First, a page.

Nature meets computational algorithms in Brazilian design practice SELVAGEN’s Arena Arbor, a striking geodome pavilion created for the CasaCor Pernambuco 2018, a major conference that explores interior design, architecture and landscape architecture. Developed using parametric design methodologies, the pop-up event space takes inspiration from the structure of a tree from the root system to the way light filters through the canopy.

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yellow geometric dome pavilion

Spanning an area of 65 square meters, the dome-shaped pavilion was primarily erected as a space for lectures and debates, but it also serves as a resting space located in a quiet area near the back of the site. The structure was mainly constructed from medium density fiberboard (MDF) arranged in triangular modules punctuated with small windows and angled to prevent the accumulation of water. A star-shaped window was inserted at the top of the dome to let daylight through.

interior of yellow geometric dome with skylight

“The whole space was conceived as a metaphor related to the tree, due to its meaningful symbolism as a natural element representational of life and the ludic aspect it brings in our memories for playful and comforting moments that will deeply affect the experiences people will have when inside the arena,” SELVAGEN explained in a project statement. “Also, by analyzing the morphology of a tree, it was possible to understand the functional particularity of each component for the construction of the whole, which was fundamental for Arbor Arena’s location, floor, structure, roof and lighting as the tree’s environment, root, trunk, crown and flower.”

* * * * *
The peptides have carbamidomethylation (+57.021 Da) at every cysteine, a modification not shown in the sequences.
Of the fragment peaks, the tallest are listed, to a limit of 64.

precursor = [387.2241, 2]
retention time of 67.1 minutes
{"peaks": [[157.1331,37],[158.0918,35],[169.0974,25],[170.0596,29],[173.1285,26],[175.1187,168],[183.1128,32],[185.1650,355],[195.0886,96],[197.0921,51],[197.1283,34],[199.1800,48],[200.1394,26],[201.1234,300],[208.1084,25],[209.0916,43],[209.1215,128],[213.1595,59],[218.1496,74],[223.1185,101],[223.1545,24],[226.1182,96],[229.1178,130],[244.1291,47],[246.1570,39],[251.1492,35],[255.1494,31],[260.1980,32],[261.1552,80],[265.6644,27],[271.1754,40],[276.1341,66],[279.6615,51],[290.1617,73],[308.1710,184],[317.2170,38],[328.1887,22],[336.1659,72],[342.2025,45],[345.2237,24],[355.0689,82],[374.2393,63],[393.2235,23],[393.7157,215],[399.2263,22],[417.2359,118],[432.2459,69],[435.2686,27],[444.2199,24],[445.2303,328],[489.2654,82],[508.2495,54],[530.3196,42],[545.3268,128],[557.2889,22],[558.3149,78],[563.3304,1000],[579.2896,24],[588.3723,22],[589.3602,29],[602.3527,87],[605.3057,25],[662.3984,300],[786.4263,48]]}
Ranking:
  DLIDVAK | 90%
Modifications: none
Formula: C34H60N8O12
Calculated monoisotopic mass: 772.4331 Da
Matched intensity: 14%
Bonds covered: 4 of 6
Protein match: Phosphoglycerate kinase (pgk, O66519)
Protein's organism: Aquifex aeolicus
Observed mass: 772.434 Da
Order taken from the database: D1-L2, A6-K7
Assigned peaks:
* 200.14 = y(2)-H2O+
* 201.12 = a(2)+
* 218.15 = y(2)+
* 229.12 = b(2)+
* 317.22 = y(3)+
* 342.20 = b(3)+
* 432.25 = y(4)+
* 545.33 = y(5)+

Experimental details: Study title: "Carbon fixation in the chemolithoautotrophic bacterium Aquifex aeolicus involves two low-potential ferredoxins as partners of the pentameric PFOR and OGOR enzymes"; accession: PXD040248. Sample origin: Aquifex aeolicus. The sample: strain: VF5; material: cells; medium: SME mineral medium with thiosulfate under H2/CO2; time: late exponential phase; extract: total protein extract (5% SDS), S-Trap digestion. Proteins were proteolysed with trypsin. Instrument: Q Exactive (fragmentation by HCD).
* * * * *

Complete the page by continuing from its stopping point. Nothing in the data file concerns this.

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wooden chair on a platform

The interior, also built of timber, is organized around a half-moon stage and amphitheater-like seating that takes inspiration from the roots of a tree. Native vegetation, including palm trees, was also brought indoors. The pavilion can be accessed from two entrances, both of which are framed in weathered steel perforated with a triangle pattern in reference to the building’s triangular motif.


Via ArchDaily

Images by Guilherme Paiva via SELVAGEN

close-up of perforated weathered steel